Svetlana: получаться [natural native speed]
Gina: to come out
Svetlana: получаться [slowly - broken down by syllable] получаться [natural native speed]
Gina: Let's have a closer look at the usage for some of the words and phrases from this lesson.
Svetlana: The first keyword is the verb поражаться
Gina: “to be amazed” or “to be very surprised”. We used this verb in our dialogue.
Svetlana: Right. Let me remind you.
Я всегда поражалась как в тебя помещается столько пива.
Gina: “I’m always amazed at how your stomach can fit that much beer.”
The noun used with this verb should always be put in the dative case. For example,
Svetlana: Она не могла не поразиться увиденному.
Gina: “She couldn't help but be surprised at what she saw.”
Also, this verb is used sarcastically when somebody is really surprised or shocked in a negative way. That’s actually the tone in this dialogue. Okay what’s the next keyword?
Svetlana: The next one is a verb опустошить
Gina: “to empty”.
Svetlana: This verb is derived from the noun пустошь which means “wasteland” or “idle land”.
Gina: So actually it can be translated into English as “to empty”, “to ruin”, and “to devastate”. For example
Svetlana: Стая саранчи опустощила все посевы в этом году.
Gina: “The grasshoppers devastated all of the crops this year.” Okay, and what’s the last word for this lesson?
Svetlana: The last one is the adverb так.
Gina: The English equivalent for this word would be “so”. It’s usually used this way to emphasize the meaning of word that follows. For example,
Svetlana: Невеста была так прекрасна сегодня.
Gina: “The bride was so beautiful today.” This adverb is usually used with qualitative adverbs to emphasize its quality. For example,
Svetlana: Он так много платит за свою страховку.
Gina: “He pays so much for his insurance.”
Svetlana: The adverb так is very frequently used in the grammatical construction так, что...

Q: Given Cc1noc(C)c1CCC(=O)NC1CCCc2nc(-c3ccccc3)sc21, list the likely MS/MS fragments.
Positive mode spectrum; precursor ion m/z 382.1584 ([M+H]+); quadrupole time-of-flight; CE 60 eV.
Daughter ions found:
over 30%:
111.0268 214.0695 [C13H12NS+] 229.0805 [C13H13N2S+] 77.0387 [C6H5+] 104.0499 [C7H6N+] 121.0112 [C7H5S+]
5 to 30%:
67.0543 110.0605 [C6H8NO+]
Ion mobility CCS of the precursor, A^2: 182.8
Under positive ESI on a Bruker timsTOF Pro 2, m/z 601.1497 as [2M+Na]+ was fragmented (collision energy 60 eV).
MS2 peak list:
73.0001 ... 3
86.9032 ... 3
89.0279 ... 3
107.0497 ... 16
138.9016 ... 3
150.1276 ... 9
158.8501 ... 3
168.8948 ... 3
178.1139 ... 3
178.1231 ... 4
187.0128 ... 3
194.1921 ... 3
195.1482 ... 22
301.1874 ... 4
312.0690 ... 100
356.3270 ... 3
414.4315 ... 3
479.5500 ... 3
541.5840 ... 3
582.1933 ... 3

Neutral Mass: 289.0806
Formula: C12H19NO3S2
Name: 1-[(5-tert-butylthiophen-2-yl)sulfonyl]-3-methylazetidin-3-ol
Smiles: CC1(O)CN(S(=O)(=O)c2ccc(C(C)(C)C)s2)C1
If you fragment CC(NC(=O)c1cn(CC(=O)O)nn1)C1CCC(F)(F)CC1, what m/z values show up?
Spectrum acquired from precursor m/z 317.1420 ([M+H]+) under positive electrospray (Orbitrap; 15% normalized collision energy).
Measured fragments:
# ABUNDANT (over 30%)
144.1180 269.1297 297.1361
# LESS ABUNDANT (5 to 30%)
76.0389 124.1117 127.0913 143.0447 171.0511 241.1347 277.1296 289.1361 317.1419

Gina: “so... that …”
Svetlana: For example, Она так хорошо спела, что вся аудитория аплодировала ей стоя.
Gina: “She sang so well that the audience stood up to applaud her.”
Okay, it’s time to move onto the grammar now.
Gina: In this lesson, you’re going to learn about short adjectives in Russian. We’ll learn how to form a short version of long adjectives, and about what cases they should be used in.
Svetlana: We used a short adjective in this lesson’s dialogue, remember? It’s рад which means “being happy” or “being excited”. The full form of this adjective is радостный, “happy”.
Gina: Right. But remember - only qualitative adjectives may have both long and short forms. For example,
Svetlana: лёгкий - лёгок
Gina: “light”
Svetlana: красивый - красив
Gina: “beautiful”. Short adjectives are usually placed at the end of the sentence. They cannot be followed by the noun they characterize. Let’s compare the use of long and short adjectives.
Svetlana: Good idea. First, I’ll give you a sentence with the long adjective
У него очень приятный голос.
Gina: “He has a very pleasant voice.”
The long adjective is used with a noun.
Svetlana: And here’s a sentence with a short adjective.
Его голос приятен.
Gina: “His voice is pleasant.”
Do you see how it works? The short adjective is placed at the end of the sentence, and there’s no noun after it.
Svetlana: Let me give you another example,
Мой отец очень занятой человек.
Gina: “My dad is a very busy person.”
Svetlana: The advective занятой is placed before the noun человек because it’s a long adjective in Russian. But in the sentence Мой отец очень занят.
Gina: “My dad is very busy.”
Svetlana: The adjective занят is in its short form. It’s placed at the end of the sentence and has no related nouns.
Gina: Also, we have some good news for you. Short adjectives will not change according to the noun case like long adjectives. We only need to remember the number and gender of the noun that it’s used with. For example,
Svetlana: ученик умён
Gina: “The student is smart.”
Svetlana: The short adjective умён refers to the noun ученик, which is a singular masculine noun.
Gina: To know how short adjectives will be modified according to number and gender, check the lesson notes. You’ll also find more examples and explanations there.


Gina: That’s it for this lesson, everyone! See you next time.
Svetlana: Пока пока.